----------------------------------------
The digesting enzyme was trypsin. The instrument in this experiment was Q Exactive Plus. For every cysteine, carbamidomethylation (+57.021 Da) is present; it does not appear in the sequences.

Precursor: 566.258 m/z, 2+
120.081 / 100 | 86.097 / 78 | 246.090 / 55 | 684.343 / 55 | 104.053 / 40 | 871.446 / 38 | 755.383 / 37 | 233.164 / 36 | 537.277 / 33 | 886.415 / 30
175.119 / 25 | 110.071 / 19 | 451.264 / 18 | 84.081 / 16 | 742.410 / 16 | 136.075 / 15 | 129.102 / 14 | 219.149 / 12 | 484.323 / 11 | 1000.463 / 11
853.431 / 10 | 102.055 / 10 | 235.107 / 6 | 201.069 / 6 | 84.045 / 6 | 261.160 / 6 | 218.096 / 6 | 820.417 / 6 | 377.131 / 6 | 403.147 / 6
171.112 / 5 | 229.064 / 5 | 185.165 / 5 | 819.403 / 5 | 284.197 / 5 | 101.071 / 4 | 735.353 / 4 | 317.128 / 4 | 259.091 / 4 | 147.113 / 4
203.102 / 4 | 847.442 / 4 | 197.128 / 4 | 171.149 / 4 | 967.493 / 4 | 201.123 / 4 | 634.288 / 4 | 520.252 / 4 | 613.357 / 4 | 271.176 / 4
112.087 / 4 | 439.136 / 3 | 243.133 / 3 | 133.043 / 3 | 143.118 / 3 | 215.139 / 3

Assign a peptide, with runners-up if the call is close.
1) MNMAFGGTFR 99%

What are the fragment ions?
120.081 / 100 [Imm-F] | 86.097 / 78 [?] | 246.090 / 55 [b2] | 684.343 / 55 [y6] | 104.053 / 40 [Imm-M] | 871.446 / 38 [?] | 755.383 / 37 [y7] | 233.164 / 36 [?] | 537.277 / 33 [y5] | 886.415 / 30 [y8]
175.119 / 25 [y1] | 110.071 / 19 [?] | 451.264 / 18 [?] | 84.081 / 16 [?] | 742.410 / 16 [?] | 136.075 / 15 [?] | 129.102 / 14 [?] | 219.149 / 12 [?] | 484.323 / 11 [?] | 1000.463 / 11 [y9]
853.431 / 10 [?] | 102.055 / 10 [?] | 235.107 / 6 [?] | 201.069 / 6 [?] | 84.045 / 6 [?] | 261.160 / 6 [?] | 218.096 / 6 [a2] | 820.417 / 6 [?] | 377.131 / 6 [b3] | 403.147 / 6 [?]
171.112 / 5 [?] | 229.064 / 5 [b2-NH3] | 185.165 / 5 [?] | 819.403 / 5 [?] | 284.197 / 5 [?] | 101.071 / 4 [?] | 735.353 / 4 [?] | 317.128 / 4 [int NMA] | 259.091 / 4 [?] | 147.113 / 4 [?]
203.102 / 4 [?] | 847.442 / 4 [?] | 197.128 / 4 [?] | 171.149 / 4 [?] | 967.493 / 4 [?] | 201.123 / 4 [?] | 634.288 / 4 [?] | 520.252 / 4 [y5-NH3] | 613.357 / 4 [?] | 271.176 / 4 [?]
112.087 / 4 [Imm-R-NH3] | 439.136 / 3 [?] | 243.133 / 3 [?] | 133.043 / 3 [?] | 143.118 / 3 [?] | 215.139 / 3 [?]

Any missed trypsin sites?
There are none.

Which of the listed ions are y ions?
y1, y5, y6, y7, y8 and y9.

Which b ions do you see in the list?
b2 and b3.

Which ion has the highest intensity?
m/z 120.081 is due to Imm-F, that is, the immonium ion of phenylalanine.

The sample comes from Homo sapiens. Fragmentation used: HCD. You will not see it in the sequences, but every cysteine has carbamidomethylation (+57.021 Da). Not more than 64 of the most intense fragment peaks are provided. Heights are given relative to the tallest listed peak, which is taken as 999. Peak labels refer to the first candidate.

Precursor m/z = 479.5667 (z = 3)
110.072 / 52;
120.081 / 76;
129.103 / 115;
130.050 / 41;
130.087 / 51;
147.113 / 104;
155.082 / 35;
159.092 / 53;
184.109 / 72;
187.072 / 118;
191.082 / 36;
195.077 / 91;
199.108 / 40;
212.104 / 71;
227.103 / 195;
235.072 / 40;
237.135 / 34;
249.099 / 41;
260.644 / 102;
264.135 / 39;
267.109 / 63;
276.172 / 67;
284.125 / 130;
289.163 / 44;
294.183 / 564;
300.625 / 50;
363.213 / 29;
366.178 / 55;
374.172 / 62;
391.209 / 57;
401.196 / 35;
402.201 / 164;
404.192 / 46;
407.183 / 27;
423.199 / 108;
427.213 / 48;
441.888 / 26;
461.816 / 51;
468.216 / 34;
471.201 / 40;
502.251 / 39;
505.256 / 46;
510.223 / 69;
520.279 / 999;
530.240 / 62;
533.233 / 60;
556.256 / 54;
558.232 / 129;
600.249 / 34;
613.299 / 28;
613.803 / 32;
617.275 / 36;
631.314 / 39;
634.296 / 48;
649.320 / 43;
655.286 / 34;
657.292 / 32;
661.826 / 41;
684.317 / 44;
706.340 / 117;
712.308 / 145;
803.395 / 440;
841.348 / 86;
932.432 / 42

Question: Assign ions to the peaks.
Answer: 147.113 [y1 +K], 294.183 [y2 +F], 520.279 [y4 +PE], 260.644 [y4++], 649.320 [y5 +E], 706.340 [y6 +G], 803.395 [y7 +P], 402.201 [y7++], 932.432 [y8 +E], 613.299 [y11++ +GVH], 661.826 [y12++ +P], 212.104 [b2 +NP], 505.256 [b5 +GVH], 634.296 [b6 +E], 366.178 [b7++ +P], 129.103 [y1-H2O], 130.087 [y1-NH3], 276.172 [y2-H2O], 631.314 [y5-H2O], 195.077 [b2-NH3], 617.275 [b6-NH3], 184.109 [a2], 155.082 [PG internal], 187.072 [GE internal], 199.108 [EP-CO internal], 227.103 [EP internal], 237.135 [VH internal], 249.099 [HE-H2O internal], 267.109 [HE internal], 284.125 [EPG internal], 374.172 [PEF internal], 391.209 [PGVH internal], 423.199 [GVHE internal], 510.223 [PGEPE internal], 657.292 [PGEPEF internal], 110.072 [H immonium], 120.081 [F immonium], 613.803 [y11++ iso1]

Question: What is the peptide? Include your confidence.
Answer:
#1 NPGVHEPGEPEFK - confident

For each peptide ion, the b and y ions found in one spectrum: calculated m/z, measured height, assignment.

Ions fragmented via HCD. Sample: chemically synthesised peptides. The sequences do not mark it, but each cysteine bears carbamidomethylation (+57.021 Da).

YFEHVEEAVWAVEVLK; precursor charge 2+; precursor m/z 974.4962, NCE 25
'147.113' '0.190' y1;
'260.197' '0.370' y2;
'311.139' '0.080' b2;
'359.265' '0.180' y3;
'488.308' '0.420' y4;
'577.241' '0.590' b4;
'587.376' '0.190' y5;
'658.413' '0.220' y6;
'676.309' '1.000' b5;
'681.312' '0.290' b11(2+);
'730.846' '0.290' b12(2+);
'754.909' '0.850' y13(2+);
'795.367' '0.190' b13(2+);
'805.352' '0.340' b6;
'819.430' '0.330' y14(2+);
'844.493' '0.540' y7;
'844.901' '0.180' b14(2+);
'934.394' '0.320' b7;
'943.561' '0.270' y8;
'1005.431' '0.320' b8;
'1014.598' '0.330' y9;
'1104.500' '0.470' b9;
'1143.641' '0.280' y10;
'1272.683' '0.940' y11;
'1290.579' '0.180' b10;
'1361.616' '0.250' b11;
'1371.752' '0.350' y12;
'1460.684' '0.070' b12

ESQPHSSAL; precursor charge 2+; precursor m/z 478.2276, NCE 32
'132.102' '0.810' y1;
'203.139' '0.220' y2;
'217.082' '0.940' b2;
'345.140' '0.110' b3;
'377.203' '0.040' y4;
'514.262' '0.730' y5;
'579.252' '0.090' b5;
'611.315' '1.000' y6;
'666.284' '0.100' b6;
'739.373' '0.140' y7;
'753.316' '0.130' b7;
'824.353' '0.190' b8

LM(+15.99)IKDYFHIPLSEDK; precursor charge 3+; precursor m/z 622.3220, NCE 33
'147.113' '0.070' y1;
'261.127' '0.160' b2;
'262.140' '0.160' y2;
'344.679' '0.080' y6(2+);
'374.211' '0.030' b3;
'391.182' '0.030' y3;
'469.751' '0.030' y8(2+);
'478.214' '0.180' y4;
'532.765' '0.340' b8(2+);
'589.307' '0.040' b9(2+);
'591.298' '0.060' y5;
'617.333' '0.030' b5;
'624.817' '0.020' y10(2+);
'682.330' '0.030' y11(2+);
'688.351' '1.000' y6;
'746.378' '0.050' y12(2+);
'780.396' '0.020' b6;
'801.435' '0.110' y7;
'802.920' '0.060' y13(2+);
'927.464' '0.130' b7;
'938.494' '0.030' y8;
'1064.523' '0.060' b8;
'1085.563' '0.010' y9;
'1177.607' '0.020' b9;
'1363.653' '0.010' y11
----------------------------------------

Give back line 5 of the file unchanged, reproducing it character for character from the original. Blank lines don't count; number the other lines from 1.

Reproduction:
853.431 / 10 | 102.055 / 10 | 235.107 / 6 | 201.069 / 6 | 84.045 / 6 | 261.160 / 6 | 218.096 / 6 | 820.417 / 6 | 377.131 / 6 | 403.147 / 6